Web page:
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In Edgar Allan Poe's "The Tell-Tale Heart," the unreliable narrator creeps to the old man's chamber to peer upon him while he sleeps for seven nights. On the final fatal night, the narrator fumbles with the tin piece on his lantern, and the old man sits up in bed, listening for an hour. The narrator compares the old man's vigil in the darkness to his own, in which he has sat up "night after night hearkening to the death-watches in the wall."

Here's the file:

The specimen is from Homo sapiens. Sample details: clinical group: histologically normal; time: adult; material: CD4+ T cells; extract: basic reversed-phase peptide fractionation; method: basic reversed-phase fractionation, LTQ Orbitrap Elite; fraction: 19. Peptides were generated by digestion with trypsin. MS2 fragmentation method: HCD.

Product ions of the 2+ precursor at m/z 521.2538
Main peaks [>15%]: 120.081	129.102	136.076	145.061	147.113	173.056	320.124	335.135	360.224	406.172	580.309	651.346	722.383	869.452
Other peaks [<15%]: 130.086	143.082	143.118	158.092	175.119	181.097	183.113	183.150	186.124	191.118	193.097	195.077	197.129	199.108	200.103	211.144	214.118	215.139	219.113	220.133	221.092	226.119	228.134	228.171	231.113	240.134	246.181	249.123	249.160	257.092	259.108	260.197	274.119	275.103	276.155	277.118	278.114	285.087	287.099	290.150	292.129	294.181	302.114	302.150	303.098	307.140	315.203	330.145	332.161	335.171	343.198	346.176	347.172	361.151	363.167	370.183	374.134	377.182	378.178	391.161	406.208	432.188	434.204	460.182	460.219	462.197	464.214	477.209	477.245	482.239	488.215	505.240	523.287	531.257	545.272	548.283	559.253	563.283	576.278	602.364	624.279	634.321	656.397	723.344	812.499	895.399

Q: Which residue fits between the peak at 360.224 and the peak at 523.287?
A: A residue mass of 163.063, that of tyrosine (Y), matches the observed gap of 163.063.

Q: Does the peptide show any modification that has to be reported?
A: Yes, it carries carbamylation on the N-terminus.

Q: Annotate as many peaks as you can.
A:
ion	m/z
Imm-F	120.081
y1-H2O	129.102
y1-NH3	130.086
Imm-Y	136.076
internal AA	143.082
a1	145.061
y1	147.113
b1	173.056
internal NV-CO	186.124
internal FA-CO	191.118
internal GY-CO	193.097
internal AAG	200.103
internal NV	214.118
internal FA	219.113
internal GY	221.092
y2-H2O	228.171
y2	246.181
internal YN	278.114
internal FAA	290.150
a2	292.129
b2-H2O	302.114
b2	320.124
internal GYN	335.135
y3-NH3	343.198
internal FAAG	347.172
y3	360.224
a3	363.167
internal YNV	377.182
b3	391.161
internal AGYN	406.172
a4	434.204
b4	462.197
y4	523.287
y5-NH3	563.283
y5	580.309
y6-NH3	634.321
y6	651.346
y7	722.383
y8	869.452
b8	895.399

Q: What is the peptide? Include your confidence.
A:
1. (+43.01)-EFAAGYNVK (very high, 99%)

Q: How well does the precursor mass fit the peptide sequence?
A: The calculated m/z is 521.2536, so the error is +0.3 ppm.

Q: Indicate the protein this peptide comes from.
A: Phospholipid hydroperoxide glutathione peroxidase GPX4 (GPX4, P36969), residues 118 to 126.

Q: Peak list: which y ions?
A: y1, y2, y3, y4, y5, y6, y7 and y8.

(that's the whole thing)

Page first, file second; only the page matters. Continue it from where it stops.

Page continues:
Death-watches are a type of beetle, which can make a tapping sound, and in more superstitious times, people associated the tapping noise of the death watch beetle as a deathly omen. Poe uses the superstitious nature of the death watch beetle and its eerie tapping sound in the walls of the home as foreshadowing for the thumping of the murdered old man's heart which will later torment the narrator. In fact, Poe leaves the reader wondering what the narrator really heard: the slow, rhythmic tapping of the death watch beetle or the actual murder victim's heart. Perhaps the narrator's paranoia led him to mistake the sound of the insect in the walls for the beating of the "tell-tale heart."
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